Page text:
Editors' ChoiceNeuroscience

Impairing cognition with TNF-α

Sci. Signal.  05 Jan 2016:
Vol. 9, Issue 409, pp. ec1
DOI: 10.1126/scisignal.aaf1771

Infection and neurodegenerative diseases, including multiple sclerosis, are associated with cognitive defects and both are associated with increased inflammatory cytokines, such as tumor necrosis factor–α (TNF-α), in the brain. Because synaptic plasticity in the hippocampus is important for memory and cognition, Habbas et al. examined the effects of TNF-α on hippocampal glutamatergic synapses in mouse hippocampal slice preparations. Application of 600 pM of TNF-α, but not of a low concentration (60 pM), increased presynaptic activity as measured by the frequency of miniature postsynaptic excitatory currents (mEPSCs). This increase in mEPSC frequency induced by 600 pM TNF-α was absent upon preincubation of wild-type hippocampal slices with an antagonist of the NMDA-type glutamate receptor or in hippocampal slices from mice globally deficient in the TNF receptor (tnfr1–/–). Selective reintroduction of TNFR1 into astrocytes in tnfr1–/– mice rescued the synaptic plasticity–inducing effects of TNF-α on the hippocampal slices, indicating that TNF-α acted at astrocytes, which then signaled to the neurons to increase presynaptic activity. AT-EAE mice are a model of multiple sclerosis, and compared with control mice, AT-EAE mice exhibited impaired fear learning and memory, which correlated with increased TNF-α and an accumulation of microglia and leukocytes in the relevant region of the hippocampus. Hippocampal slices from AT-EAE mice showed an increase in mEPSC frequency that was blocked by treating the mice with the NDMA receptor antagonist. Analysis of fear memory in the AT-EAE model comparing control tnfr1–/– and mice in which TNFR was selectively restored in astrocytes confirmed that the astrocyte response to TNF-α contributed to impaired fear conditioning and memory. Because inflammatory responses are necessary for neuronal injury repair, yet also contribute to long-term neuronal dysfunction, this study suggests that it may be possible to selectively target pathological effects, such as impaired cognition, in neurodegenerative diseases without blocking the beneficial effects of inflammatory responses (see Osso and Chan).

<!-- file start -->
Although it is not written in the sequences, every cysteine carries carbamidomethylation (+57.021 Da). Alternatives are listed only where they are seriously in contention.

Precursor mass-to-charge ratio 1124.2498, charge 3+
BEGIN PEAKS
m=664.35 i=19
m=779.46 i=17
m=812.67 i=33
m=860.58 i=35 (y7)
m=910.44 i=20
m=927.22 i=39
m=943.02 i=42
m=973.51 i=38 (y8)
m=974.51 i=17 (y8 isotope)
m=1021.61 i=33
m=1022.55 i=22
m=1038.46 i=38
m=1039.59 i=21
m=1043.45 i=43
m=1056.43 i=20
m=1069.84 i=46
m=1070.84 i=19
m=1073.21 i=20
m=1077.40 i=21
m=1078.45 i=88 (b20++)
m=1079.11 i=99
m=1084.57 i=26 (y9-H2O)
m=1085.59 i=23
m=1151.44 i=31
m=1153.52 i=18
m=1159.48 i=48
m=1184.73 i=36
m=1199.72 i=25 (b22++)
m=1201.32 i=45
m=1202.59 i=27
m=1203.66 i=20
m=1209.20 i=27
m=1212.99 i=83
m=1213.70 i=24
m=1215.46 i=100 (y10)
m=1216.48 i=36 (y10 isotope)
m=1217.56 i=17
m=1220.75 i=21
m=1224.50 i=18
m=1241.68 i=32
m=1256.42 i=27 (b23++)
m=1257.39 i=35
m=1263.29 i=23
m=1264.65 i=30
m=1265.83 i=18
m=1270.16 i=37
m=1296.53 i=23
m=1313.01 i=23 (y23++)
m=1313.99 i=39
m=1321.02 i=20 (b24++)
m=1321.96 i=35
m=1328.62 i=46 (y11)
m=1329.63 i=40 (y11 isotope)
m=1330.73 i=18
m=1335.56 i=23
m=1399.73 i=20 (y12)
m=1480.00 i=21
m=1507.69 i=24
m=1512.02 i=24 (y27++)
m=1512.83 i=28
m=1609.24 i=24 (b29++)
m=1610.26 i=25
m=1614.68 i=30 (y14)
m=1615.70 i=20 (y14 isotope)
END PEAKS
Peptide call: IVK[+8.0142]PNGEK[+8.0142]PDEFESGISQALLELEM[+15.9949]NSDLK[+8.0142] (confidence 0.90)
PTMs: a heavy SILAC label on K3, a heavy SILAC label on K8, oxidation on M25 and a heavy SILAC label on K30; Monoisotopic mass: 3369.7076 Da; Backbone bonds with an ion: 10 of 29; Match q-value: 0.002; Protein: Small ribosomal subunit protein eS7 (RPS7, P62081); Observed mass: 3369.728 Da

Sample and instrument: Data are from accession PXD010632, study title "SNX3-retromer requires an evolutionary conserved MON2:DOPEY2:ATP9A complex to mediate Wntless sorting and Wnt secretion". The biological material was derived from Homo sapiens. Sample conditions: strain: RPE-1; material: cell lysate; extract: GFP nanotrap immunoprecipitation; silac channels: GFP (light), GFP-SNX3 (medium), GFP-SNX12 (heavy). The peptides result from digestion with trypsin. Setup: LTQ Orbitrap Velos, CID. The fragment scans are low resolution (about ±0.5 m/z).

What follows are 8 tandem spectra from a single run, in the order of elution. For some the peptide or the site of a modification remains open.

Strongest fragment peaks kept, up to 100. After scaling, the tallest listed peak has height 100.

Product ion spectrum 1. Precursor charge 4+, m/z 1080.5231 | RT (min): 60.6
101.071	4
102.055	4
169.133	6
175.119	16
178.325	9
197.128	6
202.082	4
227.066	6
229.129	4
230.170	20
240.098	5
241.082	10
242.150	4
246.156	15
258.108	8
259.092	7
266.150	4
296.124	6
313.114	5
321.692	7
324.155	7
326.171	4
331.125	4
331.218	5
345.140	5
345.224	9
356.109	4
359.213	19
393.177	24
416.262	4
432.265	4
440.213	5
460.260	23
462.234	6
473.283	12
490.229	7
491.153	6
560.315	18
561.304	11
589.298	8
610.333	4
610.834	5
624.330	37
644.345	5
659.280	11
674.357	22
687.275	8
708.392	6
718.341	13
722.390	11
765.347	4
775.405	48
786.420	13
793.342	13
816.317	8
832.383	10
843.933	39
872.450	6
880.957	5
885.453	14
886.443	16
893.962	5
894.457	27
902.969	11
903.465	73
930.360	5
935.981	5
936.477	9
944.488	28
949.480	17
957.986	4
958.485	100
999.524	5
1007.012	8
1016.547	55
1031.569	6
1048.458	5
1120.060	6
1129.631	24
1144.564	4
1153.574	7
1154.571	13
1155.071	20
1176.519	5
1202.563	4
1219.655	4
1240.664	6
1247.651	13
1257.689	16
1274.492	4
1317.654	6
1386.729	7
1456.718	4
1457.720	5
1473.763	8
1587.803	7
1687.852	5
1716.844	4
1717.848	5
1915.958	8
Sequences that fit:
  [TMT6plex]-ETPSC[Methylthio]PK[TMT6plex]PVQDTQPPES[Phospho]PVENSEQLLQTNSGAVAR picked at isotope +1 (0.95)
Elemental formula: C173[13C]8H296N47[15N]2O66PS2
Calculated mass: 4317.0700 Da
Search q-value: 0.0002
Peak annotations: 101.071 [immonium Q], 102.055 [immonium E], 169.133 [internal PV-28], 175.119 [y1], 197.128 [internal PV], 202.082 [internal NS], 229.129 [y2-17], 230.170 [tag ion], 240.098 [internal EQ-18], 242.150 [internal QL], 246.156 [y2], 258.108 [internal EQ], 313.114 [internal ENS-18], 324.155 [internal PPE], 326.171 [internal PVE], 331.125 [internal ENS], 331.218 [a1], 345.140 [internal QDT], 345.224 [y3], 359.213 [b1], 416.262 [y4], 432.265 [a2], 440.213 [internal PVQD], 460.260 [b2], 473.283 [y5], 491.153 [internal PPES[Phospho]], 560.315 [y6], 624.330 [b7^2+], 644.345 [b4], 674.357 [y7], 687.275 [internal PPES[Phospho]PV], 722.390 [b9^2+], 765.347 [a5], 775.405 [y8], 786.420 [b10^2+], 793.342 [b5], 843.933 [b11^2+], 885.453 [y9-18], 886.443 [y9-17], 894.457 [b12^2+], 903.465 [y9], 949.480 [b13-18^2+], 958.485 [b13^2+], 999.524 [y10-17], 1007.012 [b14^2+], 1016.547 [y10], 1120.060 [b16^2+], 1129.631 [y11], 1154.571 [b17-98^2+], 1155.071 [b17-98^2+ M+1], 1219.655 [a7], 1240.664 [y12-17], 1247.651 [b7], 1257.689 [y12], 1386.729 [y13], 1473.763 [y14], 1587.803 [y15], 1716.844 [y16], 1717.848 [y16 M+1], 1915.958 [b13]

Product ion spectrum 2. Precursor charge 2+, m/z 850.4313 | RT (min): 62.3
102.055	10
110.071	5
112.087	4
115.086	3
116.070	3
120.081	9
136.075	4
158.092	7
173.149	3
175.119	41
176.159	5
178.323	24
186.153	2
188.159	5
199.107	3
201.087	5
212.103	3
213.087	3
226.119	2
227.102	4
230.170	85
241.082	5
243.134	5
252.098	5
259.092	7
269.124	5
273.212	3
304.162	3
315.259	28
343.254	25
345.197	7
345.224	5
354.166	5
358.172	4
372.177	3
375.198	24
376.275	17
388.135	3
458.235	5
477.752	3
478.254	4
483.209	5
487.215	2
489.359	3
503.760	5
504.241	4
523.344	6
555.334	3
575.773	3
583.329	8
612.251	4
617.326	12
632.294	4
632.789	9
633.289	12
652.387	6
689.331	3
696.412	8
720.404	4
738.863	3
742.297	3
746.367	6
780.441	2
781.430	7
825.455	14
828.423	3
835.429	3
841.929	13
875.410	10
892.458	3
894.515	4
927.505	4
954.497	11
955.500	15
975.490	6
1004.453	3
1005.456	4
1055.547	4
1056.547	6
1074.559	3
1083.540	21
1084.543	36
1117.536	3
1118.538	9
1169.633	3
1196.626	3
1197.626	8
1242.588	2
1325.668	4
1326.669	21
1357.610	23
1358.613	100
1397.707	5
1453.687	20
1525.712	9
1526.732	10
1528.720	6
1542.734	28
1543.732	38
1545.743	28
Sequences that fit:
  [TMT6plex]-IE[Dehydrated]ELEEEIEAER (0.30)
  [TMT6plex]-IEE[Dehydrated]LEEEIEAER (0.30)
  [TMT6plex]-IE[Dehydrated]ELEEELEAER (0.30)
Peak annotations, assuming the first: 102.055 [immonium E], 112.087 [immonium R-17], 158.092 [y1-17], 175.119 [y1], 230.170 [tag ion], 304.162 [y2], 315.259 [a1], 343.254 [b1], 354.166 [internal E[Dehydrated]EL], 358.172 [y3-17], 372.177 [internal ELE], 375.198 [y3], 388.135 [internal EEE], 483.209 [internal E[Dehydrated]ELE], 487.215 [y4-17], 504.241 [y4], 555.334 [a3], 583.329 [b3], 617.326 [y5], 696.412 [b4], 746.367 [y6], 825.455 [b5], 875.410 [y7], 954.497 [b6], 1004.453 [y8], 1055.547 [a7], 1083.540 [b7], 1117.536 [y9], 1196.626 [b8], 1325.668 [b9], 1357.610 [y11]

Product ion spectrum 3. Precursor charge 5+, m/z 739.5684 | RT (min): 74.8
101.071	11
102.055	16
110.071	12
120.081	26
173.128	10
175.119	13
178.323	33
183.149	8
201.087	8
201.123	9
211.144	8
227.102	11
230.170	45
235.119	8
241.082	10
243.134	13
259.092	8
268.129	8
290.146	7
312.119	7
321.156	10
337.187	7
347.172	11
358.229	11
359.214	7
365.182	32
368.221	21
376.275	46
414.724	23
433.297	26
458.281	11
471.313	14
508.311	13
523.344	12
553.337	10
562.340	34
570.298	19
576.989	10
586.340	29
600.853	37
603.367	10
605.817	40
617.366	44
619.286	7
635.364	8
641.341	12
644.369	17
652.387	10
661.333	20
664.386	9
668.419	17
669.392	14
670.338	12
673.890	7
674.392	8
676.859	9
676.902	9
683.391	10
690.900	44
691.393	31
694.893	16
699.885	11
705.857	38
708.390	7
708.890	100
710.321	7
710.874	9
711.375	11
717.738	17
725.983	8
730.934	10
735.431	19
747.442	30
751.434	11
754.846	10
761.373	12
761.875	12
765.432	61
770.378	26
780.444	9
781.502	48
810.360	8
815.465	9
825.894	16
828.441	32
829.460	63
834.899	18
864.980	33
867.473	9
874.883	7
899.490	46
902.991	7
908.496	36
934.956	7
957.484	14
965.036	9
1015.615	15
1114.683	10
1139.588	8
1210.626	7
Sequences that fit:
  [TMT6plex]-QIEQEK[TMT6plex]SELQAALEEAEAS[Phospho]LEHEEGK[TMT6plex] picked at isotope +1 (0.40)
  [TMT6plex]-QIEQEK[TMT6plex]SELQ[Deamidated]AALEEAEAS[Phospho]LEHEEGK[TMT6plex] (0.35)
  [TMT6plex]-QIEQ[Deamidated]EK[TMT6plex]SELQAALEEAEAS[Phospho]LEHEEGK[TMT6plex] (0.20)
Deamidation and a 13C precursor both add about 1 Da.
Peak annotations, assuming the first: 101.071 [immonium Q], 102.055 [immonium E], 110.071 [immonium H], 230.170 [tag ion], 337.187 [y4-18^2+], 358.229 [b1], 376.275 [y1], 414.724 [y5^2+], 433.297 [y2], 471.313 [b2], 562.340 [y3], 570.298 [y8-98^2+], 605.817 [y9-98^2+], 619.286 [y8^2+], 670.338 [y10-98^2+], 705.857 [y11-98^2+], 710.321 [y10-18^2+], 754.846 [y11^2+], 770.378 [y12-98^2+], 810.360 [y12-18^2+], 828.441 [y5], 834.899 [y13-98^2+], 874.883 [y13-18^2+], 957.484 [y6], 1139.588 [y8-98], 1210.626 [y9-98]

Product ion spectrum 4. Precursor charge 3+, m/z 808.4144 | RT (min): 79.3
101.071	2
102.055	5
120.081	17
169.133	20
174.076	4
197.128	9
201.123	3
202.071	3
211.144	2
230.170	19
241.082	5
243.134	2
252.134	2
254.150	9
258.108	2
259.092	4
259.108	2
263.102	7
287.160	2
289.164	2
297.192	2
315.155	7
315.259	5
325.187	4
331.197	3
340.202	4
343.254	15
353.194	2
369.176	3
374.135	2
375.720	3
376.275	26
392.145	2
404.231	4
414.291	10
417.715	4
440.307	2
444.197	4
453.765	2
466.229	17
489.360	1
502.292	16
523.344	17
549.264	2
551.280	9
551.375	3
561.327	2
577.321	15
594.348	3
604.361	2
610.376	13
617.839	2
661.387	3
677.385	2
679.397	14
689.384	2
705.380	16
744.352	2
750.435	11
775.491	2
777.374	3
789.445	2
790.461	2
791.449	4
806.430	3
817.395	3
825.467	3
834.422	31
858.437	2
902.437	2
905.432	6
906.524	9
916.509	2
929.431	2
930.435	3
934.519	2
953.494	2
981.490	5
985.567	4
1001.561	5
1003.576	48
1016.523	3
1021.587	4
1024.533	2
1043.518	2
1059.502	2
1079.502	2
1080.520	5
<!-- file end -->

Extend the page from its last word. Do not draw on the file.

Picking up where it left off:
S. Habbas, M. Santello, D. Becker, H. Stubbe, G. Zappia, N. Liaudet, F. R. Klaus, G. Kollias, A. Fontana, C. R. Pryce, T. Suter, A. Volterra, Neuroinflammatory TNFα impairs memory via astrocyte signaling. Cell 163, 1730–1741 (2015). [PubMed]

L. A. Osso, J. R. Chan, Astrocytes underlie neuroinflammatory memory impairment. Cell 163, 1574–1576 (2015). [PubMed]